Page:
:group 'develock
 :group 'font-lock)

(defvar python-font-lock-keywords-x nil
 "Extraordinary level font-lock keywords for the Python mode.")

(setq develock-keywords-alist
 (cons '(python-mode

(plist-put develock-max-column-plist 'python-mode 79)

Written by fdr

February 14, 2010 at 9:53 am

Posted in lisp, python

Tagged with , , ,

dirsync: for completing metadata writes durably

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Today I encountered an obscure file attribute/equivalent mount option (if you are fine with these semantics mount-wide). It is more likely that one would know about this option should he/she be familiar with MTA software and presumably other software with strict data durability guarantees made by a POSIX file system, especially with regard to metadata.

The crux of the problem is that the call to rename(2) does not guarantee durability of the changes when rename returns. Using dirsync promises that metadata alterations in a directory are synchronous rather than asynchronous. One may want to read this post in more detail if he/she isn’t already aware of dirsync and maintains programs that heavily rely on the atomicity of rename and other metadata operations. This includes all renames, creations, and deletions.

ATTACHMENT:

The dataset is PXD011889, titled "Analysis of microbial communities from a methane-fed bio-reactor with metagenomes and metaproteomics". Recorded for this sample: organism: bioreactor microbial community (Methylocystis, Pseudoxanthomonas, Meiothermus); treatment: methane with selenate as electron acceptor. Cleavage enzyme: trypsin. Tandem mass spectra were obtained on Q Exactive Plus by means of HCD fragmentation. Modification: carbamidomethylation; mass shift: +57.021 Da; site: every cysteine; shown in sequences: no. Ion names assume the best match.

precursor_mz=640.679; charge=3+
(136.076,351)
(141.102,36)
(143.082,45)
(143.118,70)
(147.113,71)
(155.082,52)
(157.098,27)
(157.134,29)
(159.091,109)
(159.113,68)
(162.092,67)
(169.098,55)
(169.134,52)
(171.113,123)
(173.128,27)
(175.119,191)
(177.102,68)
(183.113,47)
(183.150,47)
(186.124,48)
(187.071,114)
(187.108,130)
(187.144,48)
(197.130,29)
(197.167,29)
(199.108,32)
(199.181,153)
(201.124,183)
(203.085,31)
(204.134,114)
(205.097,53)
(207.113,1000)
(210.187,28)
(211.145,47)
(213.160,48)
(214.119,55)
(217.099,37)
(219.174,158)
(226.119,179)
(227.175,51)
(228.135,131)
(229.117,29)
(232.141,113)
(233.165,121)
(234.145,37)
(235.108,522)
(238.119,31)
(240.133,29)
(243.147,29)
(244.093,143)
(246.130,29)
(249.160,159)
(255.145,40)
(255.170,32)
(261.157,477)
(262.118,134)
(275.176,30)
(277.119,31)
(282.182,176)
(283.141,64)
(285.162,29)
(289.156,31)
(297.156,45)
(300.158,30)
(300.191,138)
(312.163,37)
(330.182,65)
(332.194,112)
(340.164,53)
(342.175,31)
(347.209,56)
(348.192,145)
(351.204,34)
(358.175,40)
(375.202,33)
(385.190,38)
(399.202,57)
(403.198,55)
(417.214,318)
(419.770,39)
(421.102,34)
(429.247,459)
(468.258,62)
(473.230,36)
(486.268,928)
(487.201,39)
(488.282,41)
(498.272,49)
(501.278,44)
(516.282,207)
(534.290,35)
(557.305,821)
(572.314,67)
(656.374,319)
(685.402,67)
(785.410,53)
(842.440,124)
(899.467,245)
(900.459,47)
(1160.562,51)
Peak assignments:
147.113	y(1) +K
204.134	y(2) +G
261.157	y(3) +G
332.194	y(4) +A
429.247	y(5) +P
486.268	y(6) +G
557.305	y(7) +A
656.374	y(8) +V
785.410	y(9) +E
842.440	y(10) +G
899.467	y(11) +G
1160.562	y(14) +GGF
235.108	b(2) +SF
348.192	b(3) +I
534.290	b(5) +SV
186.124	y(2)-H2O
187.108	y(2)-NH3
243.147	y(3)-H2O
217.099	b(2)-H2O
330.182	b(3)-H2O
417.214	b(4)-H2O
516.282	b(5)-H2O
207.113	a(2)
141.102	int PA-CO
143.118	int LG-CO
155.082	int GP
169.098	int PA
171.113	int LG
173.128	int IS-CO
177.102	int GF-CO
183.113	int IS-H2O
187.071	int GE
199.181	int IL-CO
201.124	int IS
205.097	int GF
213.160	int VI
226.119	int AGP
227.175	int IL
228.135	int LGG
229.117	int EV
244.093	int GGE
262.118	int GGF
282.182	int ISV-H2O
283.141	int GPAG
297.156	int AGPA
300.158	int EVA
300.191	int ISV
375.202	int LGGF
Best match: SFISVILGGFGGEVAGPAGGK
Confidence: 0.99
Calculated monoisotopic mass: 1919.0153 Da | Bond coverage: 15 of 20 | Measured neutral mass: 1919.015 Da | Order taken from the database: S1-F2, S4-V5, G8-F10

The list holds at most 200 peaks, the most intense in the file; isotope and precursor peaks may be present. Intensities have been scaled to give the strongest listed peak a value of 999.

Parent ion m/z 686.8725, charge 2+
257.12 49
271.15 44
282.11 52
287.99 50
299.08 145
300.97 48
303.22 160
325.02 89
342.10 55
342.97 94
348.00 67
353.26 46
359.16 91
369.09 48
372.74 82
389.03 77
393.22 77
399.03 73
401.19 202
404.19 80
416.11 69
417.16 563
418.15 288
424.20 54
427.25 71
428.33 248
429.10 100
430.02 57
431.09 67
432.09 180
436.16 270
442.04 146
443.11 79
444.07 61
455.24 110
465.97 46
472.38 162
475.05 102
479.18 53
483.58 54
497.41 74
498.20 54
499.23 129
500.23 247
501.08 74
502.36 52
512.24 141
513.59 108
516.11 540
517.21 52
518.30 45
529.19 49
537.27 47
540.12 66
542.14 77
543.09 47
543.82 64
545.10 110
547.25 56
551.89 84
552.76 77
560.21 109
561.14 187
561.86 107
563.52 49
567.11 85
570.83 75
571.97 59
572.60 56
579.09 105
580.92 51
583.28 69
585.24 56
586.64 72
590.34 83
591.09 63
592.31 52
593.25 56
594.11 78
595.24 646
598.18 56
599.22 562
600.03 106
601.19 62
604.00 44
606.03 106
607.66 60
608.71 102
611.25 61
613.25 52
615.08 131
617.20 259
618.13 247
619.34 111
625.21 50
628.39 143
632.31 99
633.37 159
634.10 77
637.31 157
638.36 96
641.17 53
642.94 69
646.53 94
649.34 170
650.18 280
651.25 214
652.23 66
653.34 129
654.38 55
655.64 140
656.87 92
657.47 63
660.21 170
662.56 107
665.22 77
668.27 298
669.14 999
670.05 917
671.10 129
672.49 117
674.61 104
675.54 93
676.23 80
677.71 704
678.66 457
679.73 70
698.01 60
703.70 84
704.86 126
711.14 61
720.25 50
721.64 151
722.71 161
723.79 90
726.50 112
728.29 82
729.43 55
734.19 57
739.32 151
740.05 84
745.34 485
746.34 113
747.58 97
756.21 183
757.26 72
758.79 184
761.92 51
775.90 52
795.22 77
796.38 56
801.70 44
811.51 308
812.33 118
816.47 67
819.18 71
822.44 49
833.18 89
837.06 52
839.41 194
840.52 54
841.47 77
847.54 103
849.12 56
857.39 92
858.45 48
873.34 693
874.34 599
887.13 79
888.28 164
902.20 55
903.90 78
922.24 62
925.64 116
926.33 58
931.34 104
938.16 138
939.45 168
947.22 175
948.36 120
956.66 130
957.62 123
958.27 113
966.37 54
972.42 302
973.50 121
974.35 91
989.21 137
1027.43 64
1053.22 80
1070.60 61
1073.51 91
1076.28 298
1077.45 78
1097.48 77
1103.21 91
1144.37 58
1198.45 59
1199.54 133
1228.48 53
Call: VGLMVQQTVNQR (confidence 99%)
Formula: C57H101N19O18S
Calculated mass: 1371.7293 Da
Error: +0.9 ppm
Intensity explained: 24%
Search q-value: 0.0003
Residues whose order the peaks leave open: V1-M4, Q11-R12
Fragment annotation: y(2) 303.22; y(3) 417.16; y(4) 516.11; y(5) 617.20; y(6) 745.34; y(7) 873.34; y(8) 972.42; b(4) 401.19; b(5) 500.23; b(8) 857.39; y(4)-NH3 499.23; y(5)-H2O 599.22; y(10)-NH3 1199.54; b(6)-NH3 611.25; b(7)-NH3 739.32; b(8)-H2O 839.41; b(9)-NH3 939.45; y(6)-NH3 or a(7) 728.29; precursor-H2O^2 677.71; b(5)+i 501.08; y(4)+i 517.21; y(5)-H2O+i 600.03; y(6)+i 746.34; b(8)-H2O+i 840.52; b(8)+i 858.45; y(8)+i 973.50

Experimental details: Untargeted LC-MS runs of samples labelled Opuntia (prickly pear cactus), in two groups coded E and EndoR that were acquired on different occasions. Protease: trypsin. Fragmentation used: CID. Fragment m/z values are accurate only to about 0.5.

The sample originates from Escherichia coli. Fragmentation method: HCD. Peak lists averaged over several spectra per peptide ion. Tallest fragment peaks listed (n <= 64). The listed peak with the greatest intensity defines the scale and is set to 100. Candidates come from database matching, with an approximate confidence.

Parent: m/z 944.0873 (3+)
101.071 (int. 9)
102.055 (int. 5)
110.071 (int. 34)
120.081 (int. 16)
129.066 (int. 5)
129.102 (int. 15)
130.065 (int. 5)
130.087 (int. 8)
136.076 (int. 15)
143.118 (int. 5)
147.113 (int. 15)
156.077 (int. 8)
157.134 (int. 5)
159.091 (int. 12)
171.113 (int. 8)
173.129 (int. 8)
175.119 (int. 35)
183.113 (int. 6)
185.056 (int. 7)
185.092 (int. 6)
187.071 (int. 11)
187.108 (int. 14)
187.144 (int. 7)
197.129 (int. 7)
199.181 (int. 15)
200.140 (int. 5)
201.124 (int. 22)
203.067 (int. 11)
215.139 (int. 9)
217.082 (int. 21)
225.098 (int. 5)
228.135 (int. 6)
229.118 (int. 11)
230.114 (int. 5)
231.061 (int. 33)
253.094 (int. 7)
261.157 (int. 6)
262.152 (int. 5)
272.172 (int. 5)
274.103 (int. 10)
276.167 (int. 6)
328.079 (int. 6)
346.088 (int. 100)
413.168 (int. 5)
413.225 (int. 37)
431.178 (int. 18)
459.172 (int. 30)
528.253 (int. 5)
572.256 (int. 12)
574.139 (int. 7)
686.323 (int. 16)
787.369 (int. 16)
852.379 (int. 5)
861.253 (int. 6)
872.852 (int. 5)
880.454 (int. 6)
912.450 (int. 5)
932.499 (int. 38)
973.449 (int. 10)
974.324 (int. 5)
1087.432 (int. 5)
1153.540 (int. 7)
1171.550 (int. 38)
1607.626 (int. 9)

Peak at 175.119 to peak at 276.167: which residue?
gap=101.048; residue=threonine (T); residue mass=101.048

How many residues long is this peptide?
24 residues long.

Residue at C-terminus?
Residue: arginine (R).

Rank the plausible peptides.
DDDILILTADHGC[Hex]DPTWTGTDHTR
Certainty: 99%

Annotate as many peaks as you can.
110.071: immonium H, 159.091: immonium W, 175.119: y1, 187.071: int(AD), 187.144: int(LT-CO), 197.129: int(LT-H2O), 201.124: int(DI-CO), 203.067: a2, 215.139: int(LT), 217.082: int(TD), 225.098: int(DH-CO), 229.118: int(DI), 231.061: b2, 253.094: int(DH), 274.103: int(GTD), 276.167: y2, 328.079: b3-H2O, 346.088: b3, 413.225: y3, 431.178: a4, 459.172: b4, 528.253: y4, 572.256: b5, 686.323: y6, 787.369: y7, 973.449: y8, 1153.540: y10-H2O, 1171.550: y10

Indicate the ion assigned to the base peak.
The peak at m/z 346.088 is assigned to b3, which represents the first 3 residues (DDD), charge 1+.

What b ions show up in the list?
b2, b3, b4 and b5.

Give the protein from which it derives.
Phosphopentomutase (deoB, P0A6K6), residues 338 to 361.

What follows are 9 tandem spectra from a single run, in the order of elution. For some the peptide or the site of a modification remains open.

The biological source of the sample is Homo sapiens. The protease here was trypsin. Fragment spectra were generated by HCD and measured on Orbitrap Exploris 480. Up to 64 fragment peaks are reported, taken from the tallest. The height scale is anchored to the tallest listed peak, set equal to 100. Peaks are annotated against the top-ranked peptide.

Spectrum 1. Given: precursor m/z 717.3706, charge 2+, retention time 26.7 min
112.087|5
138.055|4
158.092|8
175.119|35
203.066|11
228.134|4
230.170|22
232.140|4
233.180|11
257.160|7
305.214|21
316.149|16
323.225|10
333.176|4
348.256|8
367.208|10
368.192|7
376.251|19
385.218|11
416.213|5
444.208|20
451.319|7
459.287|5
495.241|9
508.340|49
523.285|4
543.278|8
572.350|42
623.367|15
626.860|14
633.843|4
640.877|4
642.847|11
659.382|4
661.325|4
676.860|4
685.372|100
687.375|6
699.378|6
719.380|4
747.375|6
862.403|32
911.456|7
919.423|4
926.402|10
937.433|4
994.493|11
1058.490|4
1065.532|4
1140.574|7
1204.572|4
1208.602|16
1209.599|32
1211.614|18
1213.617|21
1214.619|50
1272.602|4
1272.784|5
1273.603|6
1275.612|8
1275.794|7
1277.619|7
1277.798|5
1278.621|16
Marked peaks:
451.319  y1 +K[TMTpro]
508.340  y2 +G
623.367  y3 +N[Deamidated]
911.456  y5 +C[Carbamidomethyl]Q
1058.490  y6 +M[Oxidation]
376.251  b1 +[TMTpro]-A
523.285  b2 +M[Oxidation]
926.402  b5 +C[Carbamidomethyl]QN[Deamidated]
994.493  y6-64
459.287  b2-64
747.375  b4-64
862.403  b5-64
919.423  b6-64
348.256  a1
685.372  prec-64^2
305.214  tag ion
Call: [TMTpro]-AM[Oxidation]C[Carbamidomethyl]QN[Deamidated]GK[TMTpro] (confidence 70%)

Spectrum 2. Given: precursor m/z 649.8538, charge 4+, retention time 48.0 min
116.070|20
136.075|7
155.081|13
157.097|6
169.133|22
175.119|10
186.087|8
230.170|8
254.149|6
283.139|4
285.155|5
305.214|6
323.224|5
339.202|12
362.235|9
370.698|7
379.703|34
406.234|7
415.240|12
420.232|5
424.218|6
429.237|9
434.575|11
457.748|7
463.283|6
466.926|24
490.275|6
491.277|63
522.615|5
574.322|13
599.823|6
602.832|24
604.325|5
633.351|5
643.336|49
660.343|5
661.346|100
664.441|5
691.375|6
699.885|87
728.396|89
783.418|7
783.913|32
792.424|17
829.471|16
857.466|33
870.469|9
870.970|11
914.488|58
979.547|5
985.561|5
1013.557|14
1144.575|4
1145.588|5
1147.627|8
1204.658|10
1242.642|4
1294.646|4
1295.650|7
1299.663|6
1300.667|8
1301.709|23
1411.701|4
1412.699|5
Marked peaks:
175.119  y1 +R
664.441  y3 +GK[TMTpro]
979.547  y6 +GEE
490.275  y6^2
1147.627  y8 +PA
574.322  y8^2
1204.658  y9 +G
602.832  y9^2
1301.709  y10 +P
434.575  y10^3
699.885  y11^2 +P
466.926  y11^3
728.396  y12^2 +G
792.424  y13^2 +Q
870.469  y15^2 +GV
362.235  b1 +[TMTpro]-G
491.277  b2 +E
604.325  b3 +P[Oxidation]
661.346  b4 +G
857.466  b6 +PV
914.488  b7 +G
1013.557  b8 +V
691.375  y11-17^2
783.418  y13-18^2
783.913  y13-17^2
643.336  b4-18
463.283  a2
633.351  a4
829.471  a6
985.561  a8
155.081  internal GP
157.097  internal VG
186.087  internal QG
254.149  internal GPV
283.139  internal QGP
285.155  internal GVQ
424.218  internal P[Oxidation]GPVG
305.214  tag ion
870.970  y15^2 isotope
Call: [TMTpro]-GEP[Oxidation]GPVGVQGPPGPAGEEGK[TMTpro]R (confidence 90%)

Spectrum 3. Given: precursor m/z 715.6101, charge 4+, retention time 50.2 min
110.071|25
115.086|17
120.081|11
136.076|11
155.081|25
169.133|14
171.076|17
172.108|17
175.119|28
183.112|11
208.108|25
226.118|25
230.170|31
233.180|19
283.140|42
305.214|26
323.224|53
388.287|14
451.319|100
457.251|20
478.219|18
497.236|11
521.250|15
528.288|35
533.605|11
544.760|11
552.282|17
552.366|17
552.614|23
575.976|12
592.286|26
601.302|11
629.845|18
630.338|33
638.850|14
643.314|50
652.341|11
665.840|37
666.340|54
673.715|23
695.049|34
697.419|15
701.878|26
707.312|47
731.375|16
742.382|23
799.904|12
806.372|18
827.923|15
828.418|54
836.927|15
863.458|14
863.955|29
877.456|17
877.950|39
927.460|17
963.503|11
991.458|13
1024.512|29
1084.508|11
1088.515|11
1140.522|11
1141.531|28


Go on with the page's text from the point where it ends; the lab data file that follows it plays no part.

rename makes atomicity guarantees, which are not to be confused with durability guarantees. Guarantees include:

  • One will never have two persistent links to the same file, even if one should suffer a crash during or after a rename operation. (A transient double-existence while the system is still on is deemed acceptable)